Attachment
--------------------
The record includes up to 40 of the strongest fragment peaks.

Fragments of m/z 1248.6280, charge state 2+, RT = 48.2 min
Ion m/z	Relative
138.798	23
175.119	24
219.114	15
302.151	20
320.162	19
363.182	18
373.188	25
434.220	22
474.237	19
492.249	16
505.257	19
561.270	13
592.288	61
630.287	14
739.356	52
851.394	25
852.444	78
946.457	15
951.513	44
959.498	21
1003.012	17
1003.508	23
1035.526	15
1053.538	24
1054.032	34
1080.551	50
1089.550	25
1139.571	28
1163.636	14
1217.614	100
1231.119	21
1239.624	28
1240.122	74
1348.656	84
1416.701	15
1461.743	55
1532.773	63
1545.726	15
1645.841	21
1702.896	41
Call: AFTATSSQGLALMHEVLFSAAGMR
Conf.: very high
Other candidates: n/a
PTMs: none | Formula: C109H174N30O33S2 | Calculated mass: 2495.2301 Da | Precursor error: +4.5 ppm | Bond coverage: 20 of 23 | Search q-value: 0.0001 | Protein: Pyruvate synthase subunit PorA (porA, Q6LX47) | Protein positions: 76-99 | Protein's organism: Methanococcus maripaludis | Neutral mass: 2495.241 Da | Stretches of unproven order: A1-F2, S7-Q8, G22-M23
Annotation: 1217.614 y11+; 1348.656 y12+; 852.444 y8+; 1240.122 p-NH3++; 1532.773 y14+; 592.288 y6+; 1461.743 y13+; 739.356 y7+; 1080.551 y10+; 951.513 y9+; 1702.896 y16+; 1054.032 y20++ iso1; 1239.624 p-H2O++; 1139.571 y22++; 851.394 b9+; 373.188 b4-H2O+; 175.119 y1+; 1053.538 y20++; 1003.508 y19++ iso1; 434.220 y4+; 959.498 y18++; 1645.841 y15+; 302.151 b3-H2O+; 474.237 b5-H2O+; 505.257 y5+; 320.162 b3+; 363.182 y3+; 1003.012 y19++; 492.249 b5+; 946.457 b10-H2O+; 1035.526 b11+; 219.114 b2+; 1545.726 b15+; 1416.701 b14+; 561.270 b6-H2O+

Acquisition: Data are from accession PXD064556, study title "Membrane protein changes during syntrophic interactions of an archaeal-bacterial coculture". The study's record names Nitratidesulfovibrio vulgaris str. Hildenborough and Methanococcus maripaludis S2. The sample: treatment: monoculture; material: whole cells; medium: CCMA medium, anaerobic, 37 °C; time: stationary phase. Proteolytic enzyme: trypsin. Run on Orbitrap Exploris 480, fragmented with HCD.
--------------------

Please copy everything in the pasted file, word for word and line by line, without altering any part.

The record includes up to 40 of the strongest fragment peaks.

Fragments of m/z 1248.6280, charge state 2+, RT = 48.2 min
Ion m/z	Relative
138.798	23
175.119	24
219.114	15
302.151	20
320.162	19
363.182	18
373.188	25
434.220	22
474.237	19
492.249	16
505.257	19
561.270	13
592.288	61
630.287	14
739.356	52
851.394	25
852.444	78
946.457	15
951.513	44
959.498	21
1003.012	17
1003.508	23
1035.526	15
1053.538	24
1054.032	34
1080.551	50
1089.550	25
1139.571	28
1163.636	14
1217.614	100
1231.119	21
1239.624	28
1240.122	74
1348.656	84
1416.701	15
1461.743	55
1532.773	63
1545.726	15
1645.841	21
1702.896	41
Call: AFTATSSQGLALMHEVLFSAAGMR
Conf.: very high
Other candidates: n/a
PTMs: none | Formula: C109H174N30O33S2 | Calculated mass: 2495.2301 Da | Precursor error: +4.5 ppm | Bond coverage: 20 of 23 | Search q-value: 0.0001 | Protein: Pyruvate synthase subunit PorA (porA, Q6LX47) | Protein positions: 76-99 | Protein's organism: Methanococcus maripaludis | Neutral mass: 2495.241 Da | Stretches of unproven order: A1-F2, S7-Q8, G22-M23
Annotation: 1217.614 y11+; 1348.656 y12+; 852.444 y8+; 1240.122 p-NH3++; 1532.773 y14+; 592.288 y6+; 1461.743 y13+; 739.356 y7+; 1080.551 y10+; 951.513 y9+; 1702.896 y16+; 1054.032 y20++ iso1; 1239.624 p-H2O++; 1139.571 y22++; 851.394 b9+; 373.188 b4-H2O+; 175.119 y1+; 1053.538 y20++; 1003.508 y19++ iso1; 434.220 y4+; 959.498 y18++; 1645.841 y15+; 302.151 b3-H2O+; 474.237 b5-H2O+; 505.257 y5+; 320.162 b3+; 363.182 y3+; 1003.012 y19++; 492.249 b5+; 946.457 b10-H2O+; 1035.526 b11+; 219.114 b2+; 1545.726 b15+; 1416.701 b14+; 561.270 b6-H2O+

Acquisition: Data are from accession PXD064556, study title "Membrane protein changes during syntrophic interactions of an archaeal-bacterial coculture". The study's record names Nitratidesulfovibrio vulgaris str. Hildenborough and Methanococcus maripaludis S2. The sample: treatment: monoculture; material: whole cells; medium: CCMA medium, anaerobic, 37 °C; time: stationary phase. Proteolytic enzyme: trypsin. Run on Orbitrap Exploris 480, fragmented with HCD.